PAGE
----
Born to Pitch
NJB Feature Story
You could almost say that Nick Nametko was born to play baseball. The 6’3” 230 lb. junior pitcher for Manchester High School in Ocean County has played some form of organized baseball since the age of four. That’s right, since the age of four. If he was not born, literally, to play the game, he certainly comes close to that distinction.
In fact, you might even say that he was born to pitch. Aside from some brief experience playing second base in Little League, he has performed as a pitcher his entire young life. It seemed to always come easy for him. He has great footsteps to follow, excellent training, consistent support from his parents, and the physical talent and mental toughness to succeed.
He took motivation from his older brother, Ron, who played on a competitive travel team and had a “strong commitment to the game.” That precedent signaled his own involvement in youth baseball. Nick also participated on a competitive travel team, winning the Elite Championship in East Coast Tournament Baseball in 2001. The motivation and the accolades continued, as Nick eventually pitched on his high school varsity team as a freshman.
A Pitcher is Born
Not surprisingly, Nick’s ambition is to pitch in college. Carrying the frame of an NFL linebacker already, he certainly meets the physical qualifications. Armed with a fastball in excess of 80 mph, a curve ball that he can throw for strikes, and a splitter that drops like a rock, he’s a sure bet to attain his goal. In addition to his Dad’s influence, Nick has received training at Dave Gallagher’s Baseball Training Academy from Bryce Codey and Willie Banks. As good as his pitches are now, he is learning to throw them with greater control, particularly the curve ball, by “keeping my hips closed up to the point of release.”
The combination of inspiration from his older brother, support from his family, and the best training that he could possibly have provides Nick with confidence that you typically see only in older players. Says his mother, “On the mound he’s unflappable, nothing bothers him.” Pitching as a freshman against perennial Shore League rival St. Rose of Belmar in 2006, “their best hitter hit one to the warning track in the last inning of a close game. Nick calmly struck out the next batter to end the game, and his team won 7-6.” He repeated his heroics as a sophomore by beating Central Regional High School, which had “knocked us out of the sectional playoffs (the year before), in a 10-run loss. It was one of the toughest games I ever had.”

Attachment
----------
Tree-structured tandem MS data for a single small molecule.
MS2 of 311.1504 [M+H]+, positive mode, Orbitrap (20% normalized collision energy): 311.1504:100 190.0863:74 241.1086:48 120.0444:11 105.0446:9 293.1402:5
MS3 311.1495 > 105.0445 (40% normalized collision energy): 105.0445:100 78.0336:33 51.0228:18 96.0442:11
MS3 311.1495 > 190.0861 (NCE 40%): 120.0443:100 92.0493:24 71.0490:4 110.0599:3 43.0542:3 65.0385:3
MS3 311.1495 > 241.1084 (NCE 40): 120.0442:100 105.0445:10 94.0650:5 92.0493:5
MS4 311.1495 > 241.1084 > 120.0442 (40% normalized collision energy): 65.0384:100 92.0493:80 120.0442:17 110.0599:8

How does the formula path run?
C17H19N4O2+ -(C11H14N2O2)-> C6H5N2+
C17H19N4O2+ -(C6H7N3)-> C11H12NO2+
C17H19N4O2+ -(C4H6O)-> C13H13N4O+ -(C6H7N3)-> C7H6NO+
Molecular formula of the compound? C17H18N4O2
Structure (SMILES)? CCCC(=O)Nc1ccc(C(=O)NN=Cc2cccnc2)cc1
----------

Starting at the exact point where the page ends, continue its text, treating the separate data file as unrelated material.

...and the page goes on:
But probably his most memorable outing came between his freshman and sophomore years while pitching “in a pickup game on John Wells’ Baseball U” prospect team. Facing players who “played on the varsity at Shore regional,” Nick, cool, calm, and collected, threw a complete game, one-hitter. That performance pretty much cemented his desire to pitch in college. Although it might be too early to draw comparisons, no one at the major league level exhibited greater coolness under fire than Greg Maddux in his prime.
All of these experiences coming at a comparatively young age loom even larger when you consider that, at age twelve, he strained his rotator and had to have it X-rayed. As anyone connected to baseball knows, a rotator cuff injury can have serious implications for a pitcher’s future prospects. Fortunately, Nick’s youthful arm responded well to treatment, enabling him to continue to grow and win in the game that he loves to play.
NJB Magazine shares his family’s confidence that Nick will reach new heights of achievement in 2009. The picture is not rosy, with a difficult schedule and a tough coach staring him in the face; but, as everyone who knows him understands, adversity is something that Nick stares down and not vice versa. How could it be any other way for a young man who’s born to pitch?